Patient-ventilator asynchronies: may the respiratory mechanics play a role?

Annalisa Carlucci, Lara Pisani, Piero Ceriana, Alberto Malovini, Stefano Nava
Critical Care: the Official Journal of the Critical Care Forum 2013 March 25, 17 (2): R54

INTRODUCTION: The mechanisms leading to patient/ventilator asynchrony has never been systematically assessed. We studied the possible association between asynchrony and respiratory mechanics in patients ready to be enrolled for a home non-invasive ventilatory program. Secondarily, we looked for possible differences in the amount of asynchronies between obstructive and restrictive patients and a possible role of asynchrony in influencing the tolerance of non-invasive ventilation (NIV).

METHODS: The respiratory pattern and mechanics of 69 consecutive patients with chronic respiratory failure were recorded during spontaneous breathing. After that patients underwent non-invasive ventilation for 60 minutes with a "dedicated" NIV platform in a pressure support mode during the day. In the last 15 minutes of this period, asynchrony events were detected and classified as ineffective effort (IE), double triggering (DT) and auto-triggering (AT).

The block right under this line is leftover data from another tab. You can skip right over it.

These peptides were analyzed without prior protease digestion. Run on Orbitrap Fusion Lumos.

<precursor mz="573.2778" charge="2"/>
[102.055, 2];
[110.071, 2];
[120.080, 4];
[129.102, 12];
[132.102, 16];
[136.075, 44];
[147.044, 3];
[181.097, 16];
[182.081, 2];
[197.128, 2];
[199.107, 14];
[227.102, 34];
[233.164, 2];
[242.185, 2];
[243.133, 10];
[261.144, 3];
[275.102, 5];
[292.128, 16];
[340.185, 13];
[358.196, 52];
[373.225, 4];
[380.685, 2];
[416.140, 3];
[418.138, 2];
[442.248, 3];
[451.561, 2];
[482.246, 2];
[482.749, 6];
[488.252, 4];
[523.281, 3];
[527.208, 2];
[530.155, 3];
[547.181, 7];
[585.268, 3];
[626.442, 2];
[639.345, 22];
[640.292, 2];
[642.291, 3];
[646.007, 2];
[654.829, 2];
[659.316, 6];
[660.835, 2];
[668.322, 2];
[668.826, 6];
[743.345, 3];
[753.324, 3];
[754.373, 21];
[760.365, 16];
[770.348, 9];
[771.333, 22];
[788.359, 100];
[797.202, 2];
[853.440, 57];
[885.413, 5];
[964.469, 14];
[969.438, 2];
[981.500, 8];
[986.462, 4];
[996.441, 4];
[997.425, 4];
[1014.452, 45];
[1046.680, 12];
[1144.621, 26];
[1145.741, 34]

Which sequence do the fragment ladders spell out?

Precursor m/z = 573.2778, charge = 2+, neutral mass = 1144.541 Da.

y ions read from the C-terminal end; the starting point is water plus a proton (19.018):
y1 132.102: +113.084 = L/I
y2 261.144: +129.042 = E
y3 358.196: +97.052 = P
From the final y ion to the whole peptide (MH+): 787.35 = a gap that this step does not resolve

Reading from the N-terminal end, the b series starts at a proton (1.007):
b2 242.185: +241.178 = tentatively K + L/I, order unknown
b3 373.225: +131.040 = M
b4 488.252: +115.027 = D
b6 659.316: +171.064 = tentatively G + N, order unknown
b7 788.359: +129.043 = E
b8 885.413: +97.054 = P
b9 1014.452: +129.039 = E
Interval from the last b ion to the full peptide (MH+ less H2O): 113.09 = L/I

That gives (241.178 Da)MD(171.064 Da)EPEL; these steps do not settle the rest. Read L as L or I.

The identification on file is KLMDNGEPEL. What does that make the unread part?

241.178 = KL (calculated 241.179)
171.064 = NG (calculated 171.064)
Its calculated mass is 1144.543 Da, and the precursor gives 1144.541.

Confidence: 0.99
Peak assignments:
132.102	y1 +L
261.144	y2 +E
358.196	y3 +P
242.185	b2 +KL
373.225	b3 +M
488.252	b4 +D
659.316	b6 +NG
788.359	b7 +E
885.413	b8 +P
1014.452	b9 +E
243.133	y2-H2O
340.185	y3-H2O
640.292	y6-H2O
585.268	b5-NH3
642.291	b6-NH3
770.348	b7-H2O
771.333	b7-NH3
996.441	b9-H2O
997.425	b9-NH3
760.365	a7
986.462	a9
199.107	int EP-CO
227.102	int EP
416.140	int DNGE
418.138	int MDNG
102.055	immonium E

RESULTS: The overall number of asynchronies was not influenced by any variable of respiratory mechanics or by the underlying pathologies (that is, obstructive vs restrictive patients). There was a high prevalence of asynchrony events (58% of patients). IEs were the most frequent asynchronous events (45% of patients) and were associated with a higher level of pressure support. A high incidence of asynchrony events and IE were associated with a poor tolerance of NIV.

CONCLUSIONS: Our study suggests that in non-invasively ventilated patients for a chronic respiratory failure, the incidence of patient-ventilator asynchronies was relatively high, but did not correlate with any parameters of respiratory mechanics or underlying disease.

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